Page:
Perhaps inevitably because it’s by the same author, but I found myself having many of the same feelings about this one as I did Conversations with Friends, although I think I slightly prefer that one. Rooney’s writing continues to sing, with its curiously poetic quality. Although there were fewer lines in here that jumped out at me and struck me in that bit of the brain that thinks, “That’s exactly it”, there is still something utterly compelling about it all, and the characters feel real in ways I can’t really fathom. In terms of plot, not much happens, and yet we are drawn deeply and fully into this small world where we find ourselves sitting alongside these people. Part of me wanted to dislike them both, and yet I can’t. That’s not to say I particularly want to be friends with them, but I don’t dislike them.

I guess the biggest compliment I can pay the book is that I could have read another two hundred pages of it, at least. Perhaps after a while the idea would have grown stale, but when it finished I just wanted to know what happened next. That’s not to say that it ends badly, it doesn’t, and the ending emphasises the cyclical nature of life and in particular the relationship between Connell and Marianne.

It’s going to stick with me, and I can’t say that about everything I’ve read. I wonder if this is the beginning of a long and plentiful career, or whether Rooney will rest on her laurels with these two brilliant novels.

My second novel, The Third Wheel, is now available on Amazon and Waterstones! It tells the story of Dexter, a twenty-something teacher who is struggling with the fact that he alone among his friends is single and isn’t ready to grow up. But when aliens invade, it puts a lot of his problems into perspective. Mixing comedy, science fiction and horror, the novel promises to have something for everyone. I hope you’ll check it out!

“His ‘N’ Hers” by Mike Gayle (2004)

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“With a remote control in one hand and a Budweiser in the other, I’m slouched on the sofa in front of my widescreen TV and The Matrix on DVD.”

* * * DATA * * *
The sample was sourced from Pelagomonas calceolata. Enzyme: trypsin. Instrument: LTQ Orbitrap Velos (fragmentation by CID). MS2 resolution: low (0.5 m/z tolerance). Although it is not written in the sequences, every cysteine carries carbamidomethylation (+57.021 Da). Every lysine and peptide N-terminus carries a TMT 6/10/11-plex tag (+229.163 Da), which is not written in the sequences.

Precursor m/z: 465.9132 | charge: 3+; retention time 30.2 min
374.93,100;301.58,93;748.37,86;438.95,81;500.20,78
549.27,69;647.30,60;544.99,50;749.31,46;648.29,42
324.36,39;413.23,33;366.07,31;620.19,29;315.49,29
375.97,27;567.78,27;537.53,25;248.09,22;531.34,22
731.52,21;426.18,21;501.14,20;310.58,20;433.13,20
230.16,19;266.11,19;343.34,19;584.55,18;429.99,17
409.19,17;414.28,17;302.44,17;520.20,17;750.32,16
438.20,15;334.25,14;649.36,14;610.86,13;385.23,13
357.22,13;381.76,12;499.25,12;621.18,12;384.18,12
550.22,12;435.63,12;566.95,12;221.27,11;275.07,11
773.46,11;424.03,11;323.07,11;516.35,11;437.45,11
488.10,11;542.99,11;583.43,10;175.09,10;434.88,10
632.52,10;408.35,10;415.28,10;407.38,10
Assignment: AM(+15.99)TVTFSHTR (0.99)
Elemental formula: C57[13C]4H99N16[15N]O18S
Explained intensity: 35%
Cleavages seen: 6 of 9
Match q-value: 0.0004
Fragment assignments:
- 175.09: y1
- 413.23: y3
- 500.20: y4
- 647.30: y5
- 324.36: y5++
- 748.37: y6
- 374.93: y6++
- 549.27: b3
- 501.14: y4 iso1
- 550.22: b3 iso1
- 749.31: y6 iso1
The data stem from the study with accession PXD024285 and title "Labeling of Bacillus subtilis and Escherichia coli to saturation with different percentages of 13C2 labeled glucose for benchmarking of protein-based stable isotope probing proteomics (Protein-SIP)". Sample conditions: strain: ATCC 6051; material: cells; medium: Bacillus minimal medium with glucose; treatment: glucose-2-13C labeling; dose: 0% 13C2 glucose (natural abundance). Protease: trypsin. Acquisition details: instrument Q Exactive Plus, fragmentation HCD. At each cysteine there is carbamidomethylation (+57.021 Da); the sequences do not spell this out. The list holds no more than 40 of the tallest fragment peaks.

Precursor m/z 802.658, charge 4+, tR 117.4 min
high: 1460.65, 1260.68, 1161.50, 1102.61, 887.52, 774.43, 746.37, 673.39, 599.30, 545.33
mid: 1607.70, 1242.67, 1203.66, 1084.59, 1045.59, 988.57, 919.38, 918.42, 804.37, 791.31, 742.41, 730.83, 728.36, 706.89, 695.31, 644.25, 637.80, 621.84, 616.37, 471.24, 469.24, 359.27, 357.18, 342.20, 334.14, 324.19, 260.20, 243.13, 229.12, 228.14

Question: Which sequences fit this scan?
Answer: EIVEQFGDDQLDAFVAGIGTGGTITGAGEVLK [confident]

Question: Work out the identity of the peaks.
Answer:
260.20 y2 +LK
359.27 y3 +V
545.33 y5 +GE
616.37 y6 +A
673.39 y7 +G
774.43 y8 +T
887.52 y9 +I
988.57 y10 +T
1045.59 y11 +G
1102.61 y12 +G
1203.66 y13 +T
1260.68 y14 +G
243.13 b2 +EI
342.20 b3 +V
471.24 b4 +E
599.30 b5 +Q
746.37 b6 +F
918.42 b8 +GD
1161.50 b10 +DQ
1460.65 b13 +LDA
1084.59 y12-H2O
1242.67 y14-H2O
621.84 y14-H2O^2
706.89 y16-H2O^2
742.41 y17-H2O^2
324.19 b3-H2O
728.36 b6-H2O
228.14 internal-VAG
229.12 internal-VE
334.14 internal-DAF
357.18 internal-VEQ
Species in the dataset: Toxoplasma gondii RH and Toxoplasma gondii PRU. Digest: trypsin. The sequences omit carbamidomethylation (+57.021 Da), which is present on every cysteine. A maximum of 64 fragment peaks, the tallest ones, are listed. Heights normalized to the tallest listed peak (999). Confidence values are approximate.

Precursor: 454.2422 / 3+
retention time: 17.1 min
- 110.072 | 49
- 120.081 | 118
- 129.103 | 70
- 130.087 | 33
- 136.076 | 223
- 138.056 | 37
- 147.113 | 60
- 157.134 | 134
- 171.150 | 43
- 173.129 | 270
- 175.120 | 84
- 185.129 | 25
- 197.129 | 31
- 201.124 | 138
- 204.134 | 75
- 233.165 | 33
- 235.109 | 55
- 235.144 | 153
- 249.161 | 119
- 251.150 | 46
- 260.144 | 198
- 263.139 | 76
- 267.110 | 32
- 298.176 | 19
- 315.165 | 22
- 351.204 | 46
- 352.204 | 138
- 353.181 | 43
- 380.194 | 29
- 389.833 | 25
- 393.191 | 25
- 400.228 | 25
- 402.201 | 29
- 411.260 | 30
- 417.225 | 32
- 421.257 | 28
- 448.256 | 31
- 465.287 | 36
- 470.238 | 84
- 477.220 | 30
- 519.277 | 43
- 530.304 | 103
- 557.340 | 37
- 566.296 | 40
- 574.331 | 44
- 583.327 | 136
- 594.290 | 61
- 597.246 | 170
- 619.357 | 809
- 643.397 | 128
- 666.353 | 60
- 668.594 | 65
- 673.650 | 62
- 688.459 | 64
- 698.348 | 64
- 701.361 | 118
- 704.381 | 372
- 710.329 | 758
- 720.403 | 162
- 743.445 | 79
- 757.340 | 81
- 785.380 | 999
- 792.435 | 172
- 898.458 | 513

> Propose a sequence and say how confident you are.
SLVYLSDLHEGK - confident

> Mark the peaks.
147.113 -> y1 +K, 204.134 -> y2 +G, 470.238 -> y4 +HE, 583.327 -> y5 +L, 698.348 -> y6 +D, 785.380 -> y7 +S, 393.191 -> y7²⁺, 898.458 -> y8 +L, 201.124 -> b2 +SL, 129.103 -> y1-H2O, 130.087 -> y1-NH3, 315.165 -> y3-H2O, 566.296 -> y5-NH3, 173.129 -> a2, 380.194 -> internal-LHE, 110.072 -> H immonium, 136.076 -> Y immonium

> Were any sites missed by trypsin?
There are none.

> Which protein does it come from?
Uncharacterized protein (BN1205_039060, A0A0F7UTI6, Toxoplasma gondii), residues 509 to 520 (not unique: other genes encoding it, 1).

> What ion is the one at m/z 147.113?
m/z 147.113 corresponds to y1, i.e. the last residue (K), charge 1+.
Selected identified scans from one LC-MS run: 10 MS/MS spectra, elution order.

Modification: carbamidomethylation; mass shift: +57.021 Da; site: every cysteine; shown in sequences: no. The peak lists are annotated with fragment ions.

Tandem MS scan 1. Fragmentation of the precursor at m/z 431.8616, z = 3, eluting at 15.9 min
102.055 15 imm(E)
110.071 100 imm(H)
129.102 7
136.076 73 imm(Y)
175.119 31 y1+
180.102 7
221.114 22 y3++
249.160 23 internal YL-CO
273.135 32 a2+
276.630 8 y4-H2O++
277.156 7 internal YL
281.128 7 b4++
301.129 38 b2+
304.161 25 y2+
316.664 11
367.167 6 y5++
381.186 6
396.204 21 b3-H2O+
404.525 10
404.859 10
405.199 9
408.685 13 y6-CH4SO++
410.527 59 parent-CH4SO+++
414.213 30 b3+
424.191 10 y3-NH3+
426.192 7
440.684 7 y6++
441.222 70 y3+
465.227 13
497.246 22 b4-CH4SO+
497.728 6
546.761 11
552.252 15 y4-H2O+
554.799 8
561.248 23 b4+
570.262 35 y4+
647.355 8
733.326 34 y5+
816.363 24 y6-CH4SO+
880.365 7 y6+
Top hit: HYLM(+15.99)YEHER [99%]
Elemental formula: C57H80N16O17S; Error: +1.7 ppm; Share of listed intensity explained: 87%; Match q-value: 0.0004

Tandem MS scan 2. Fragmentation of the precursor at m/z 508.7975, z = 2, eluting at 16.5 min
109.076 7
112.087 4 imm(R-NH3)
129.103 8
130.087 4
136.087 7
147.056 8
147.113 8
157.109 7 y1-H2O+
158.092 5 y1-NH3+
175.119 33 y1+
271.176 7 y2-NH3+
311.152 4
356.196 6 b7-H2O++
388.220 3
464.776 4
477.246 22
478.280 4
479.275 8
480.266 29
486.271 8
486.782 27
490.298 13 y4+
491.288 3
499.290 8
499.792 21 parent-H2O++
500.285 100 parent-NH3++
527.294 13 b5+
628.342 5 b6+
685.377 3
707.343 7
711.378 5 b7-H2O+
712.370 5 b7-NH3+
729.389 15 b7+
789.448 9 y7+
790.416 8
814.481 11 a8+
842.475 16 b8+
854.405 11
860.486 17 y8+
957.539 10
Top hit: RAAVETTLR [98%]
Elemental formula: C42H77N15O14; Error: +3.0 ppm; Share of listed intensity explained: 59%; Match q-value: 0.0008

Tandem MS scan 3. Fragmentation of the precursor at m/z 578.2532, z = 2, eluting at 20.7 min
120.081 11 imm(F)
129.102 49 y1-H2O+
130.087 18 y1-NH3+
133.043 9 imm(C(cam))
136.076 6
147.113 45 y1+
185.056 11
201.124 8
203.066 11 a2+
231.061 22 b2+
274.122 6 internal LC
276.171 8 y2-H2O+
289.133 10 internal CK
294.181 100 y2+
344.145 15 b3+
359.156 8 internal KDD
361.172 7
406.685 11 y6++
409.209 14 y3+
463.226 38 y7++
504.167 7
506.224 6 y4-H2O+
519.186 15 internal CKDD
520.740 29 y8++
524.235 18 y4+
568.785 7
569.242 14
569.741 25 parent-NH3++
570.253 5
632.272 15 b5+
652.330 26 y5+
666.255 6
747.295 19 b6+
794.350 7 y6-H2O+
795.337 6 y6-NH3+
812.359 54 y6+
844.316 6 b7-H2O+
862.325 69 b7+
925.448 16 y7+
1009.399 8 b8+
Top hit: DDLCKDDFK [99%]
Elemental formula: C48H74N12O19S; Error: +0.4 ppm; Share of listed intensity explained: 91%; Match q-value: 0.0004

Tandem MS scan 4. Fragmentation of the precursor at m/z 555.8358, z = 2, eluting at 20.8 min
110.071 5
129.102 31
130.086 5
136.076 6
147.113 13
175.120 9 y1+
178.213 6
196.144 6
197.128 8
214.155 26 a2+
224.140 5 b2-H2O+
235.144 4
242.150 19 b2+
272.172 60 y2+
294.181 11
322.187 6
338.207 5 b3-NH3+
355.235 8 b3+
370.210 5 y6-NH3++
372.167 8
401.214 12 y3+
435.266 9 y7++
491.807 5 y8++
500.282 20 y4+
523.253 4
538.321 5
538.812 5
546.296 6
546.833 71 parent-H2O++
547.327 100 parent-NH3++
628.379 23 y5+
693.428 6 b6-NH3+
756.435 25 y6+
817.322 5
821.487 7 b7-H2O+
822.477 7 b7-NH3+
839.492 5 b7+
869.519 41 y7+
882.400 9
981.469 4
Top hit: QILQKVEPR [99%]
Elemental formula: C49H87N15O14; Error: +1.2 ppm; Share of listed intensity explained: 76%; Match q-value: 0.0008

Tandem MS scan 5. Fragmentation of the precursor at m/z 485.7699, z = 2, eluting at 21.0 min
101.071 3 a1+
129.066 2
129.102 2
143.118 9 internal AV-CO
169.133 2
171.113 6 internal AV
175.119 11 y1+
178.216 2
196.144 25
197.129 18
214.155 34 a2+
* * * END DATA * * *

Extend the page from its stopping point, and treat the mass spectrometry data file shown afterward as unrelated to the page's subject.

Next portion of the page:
Imagine that you’re in the pub with your best mate telling you a story, a table full of pints and peanuts in front of you. At the same time imagine you’re in the most comfortable claw-footed bath in the world with a good wine in one hand and a great book in the other. Add to this the thought of being in the front row of a really great comedy gig. Top it off with watching a weepy romance film at the cinema. Got all that? Congratulations – you have just got some idea of what it’s like to read a Mike Gayle novel.

Jim and Alison seemed to have a great relationship, but it’s been four years since they broke up and moved on with their lives. When the cat that used to belong to them both but now lives with Alison dies, she is compelled to call Jim for the first time in years and let him know. Jim decides to go with her to the vet, and the two both begin to wonder where it all went wrong.

The timeline skips back to the two meeting at university for the first time, both young and heads full of dreams about being a rock star (him) and a famous author (her). Their relationship takes a while to get going, what with such interruptions as other boyfriends and unattainable girls, but soon they’re an unstoppable match, doing whatever it takes to keep them together. But as their relationship grows and changes, so do they, and sometimes things aren’t meant to be. In the present, they’re all but entirely different people. What if it isn’t all quite over just yet?

Immediately warm and inviting, Gayle has the narration switch between Jim and Alison, and is equally adept at playing the roles of male and female characters. They both feel nicely rounded out, and while the secondary characters never get a huge amount of space on the page, they are still welcome and feel real too. It is Jim and Alison that get most of the attention – quite rightly – and they are well-crafted and finely-honed characters, with flaws and issues, and prone to silly arguments that feel all too realistic. That’s the big thing here – they feel like people you’d know. Very little runs smoothly for them. Life, and love, is not a case of having everything work out perfectly, and here they do get to experience sadness and difficulty along with the good times.